The European Commission published a Communication on “Artificial Intelligence for Europe” on April 24th 2018. It highlights the transformative nature of AI technology for the world and it calls for the EU to lead the way in the approach of developing AI on a fundamental rights framework. AI for good and for all is the motto the Commission proposes. The Communication could be summed up as announcing concrete funding for research projects, clear social goals and more thinking about everything else.
The ADRF Network is an evolving grassroots effort among researchers and organizations who are seeking to collaborate around improving access to and promoting the ethical use of administrative data in social science research. As supporters of evidence-based policymaking and research, FPF has been an integral part of the Network since its launch and has chaired the network’s Data Privacy and Security Working Group since November 2017.
Beyond Explainability aims to provide a template for effectively managing this risk in practice, with the goal of providing lawyers, compliance personnel, data scientists, and engineers a framework to safely create, deploy, and maintain ML, and to enable effective communication between these distinct organizational perspectives.
Researchers at Princeton University’s Center for Information Technology Policy (CITP) have demonstrated that many websites are using third-party tools to track visitors’ individual browsing sessions. “Session replay scripts” can raise serious privacy concerns if implemented incorrectly — but with the right safeguards, can be part of a range of ordinary, useful web analytics tools. FPF has published a 3-page guide for Privacy Professionals to assist in deciding whether and how to implement session replay scripts.
FPF requested feedback from the public on its proposed Draft Open Data Risk Assessment for the City of Seattle. In 2016, the City of Seattle declared in its Open Data Policy that the city’s data would be “open by preference,” except when doing so may affect individual privacy. To ensure its Open Data program effectively protects individuals, Seattle committed to performing an annual risk assessment and tasked FPF with creating and deploying an initial privacy risk assessment methodology for open data.
Analysis of personal data can be used to improve services, advance research, and combat discrimination. However, such analysis can also create valid concerns about differential treatment of individuals or harmful impacts on vulnerable communities. These concerns can be amplified when automated decision-making uses sensitive data (such as race, gender, or familial status), impacts protected classes, or affects individuals’ eligibility for housing, employment, or other core services. When seeking to identify harms, it is important to appreciate the context of interactions between individuals, companies, and governments—including the benefits provided by automated decision-making frameworks, and the fallibility of human decision-making.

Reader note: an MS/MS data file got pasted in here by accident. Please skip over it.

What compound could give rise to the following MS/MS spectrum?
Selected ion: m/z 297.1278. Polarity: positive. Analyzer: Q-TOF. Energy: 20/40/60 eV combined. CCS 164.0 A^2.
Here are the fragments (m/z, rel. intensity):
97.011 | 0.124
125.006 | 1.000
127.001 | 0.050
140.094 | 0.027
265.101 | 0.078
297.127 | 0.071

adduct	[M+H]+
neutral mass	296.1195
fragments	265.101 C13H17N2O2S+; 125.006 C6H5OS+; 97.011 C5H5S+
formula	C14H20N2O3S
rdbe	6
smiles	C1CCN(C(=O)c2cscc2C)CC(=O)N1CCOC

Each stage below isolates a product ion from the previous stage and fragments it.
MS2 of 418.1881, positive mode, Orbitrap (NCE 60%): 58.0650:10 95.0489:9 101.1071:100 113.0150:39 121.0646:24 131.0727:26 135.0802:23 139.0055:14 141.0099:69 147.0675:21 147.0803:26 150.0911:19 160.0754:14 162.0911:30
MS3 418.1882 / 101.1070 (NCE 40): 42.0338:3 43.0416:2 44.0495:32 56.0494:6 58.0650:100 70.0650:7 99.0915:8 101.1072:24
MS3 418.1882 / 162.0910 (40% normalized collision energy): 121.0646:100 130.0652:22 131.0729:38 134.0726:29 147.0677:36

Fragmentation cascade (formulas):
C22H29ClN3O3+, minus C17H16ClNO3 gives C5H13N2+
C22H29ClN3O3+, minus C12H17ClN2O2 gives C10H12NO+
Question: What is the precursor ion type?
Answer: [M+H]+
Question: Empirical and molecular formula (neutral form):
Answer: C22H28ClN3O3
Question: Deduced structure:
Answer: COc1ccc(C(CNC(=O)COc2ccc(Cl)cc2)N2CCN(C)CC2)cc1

Today, the Future of Privacy Forum released a new study, Understanding Corporate Data Sharing Decisions: Practices, Challenges, and Opportunities for Sharing Corporate Data with Researchers. In this report, we aim to contribute to the literature by seeking the “ground truth” from the corporate sector about the challenges they encounter when they consider making data available for academic research. We hope that the impressions and insights gained from this first look at the issue will help formulate further research questions, inform the dialogue between key stakeholders, and identify constructive next steps and areas for further action and investment.
Washington, DC – Today, the Future of Privacy Forum released a new study, Understanding Corporate Data Sharing Decisions: Practices, Challenges, and Opportunities for Sharing Corporate Data with Researchers. In this report, FPF reveals findings from research and interviews with experts in the academic and industry communities. Three main areas are discussed: 1) The extent to which leading companies make data available to support published research that contributes to public knowledge; 2) Why and how companies share data for academic research; and 3) The risks companies perceive to be associated with such sharing, as well as their strategies for mitigating those risks.
Today, the Future of Privacy Forum (FPF) released “Law Enforcement Access to Student Records: A Guide for School Administrators & Ed Tech Service Providers,” written by Amelia Vance and Sarah Williamson. This guide helps to answer some of the basic questions that we have heard from key stakeholders about law enforcement access to data over the past nine months.
The Future of Privacy Forum conducted a study of the companies enrolled in the US-EU Privacy Shield program and determined that 114 European headquartered companies are active Privacy Shield Participants. These European companies rely on the program to transfer data to their US subsidiaries or to essential vendors that support their business needs.